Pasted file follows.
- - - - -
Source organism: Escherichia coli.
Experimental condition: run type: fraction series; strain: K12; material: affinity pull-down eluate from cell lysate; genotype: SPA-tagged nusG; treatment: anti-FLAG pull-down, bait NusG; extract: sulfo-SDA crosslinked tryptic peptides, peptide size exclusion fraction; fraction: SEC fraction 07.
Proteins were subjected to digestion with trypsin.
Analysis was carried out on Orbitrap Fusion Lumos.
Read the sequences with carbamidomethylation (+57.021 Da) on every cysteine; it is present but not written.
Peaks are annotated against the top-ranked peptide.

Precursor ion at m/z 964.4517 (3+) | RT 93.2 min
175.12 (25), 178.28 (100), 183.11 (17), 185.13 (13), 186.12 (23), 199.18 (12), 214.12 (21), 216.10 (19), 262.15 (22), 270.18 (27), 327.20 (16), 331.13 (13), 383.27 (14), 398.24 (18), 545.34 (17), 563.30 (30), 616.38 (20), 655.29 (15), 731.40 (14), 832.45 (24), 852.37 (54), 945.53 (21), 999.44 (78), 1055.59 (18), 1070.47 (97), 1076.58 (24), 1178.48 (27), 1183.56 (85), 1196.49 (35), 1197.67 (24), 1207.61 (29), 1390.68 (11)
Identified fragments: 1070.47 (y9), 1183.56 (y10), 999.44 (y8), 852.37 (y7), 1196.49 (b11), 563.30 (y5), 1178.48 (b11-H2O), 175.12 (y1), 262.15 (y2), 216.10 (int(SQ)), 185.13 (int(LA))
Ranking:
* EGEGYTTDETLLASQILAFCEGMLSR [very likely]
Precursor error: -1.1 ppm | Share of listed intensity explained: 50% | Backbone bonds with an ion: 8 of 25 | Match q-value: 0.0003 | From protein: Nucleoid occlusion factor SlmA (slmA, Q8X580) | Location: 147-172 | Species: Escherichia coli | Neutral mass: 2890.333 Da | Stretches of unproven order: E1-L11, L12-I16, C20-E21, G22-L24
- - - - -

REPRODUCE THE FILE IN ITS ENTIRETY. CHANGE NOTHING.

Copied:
Source organism: Escherichia coli.
Experimental condition: run type: fraction series; strain: K12; material: affinity pull-down eluate from cell lysate; genotype: SPA-tagged nusG; treatment: anti-FLAG pull-down, bait NusG; extract: sulfo-SDA crosslinked tryptic peptides, peptide size exclusion fraction; fraction: SEC fraction 07.
Proteins were subjected to digestion with trypsin.
Analysis was carried out on Orbitrap Fusion Lumos.
Read the sequences with carbamidomethylation (+57.021 Da) on every cysteine; it is present but not written.
Peaks are annotated against the top-ranked peptide.

Precursor ion at m/z 964.4517 (3+) | RT 93.2 min
175.12 (25), 178.28 (100), 183.11 (17), 185.13 (13), 186.12 (23), 199.18 (12), 214.12 (21), 216.10 (19), 262.15 (22), 270.18 (27), 327.20 (16), 331.13 (13), 383.27 (14), 398.24 (18), 545.34 (17), 563.30 (30), 616.38 (20), 655.29 (15), 731.40 (14), 832.45 (24), 852.37 (54), 945.53 (21), 999.44 (78), 1055.59 (18), 1070.47 (97), 1076.58 (24), 1178.48 (27), 1183.56 (85), 1196.49 (35), 1197.67 (24), 1207.61 (29), 1390.68 (11)
Identified fragments: 1070.47 (y9), 1183.56 (y10), 999.44 (y8), 852.37 (y7), 1196.49 (b11), 563.30 (y5), 1178.48 (b11-H2O), 175.12 (y1), 262.15 (y2), 216.10 (int(SQ)), 185.13 (int(LA))
Ranking:
* EGEGYTTDETLLASQILAFCEGMLSR [very likely]
Precursor error: -1.1 ppm | Share of listed intensity explained: 50% | Backbone bonds with an ion: 8 of 25 | Match q-value: 0.0003 | From protein: Nucleoid occlusion factor SlmA (slmA, Q8X580) | Location: 147-172 | Species: Escherichia coli | Neutral mass: 2890.333 Da | Stretches of unproven order: E1-L11, L12-I16, C20-E21, G22-L24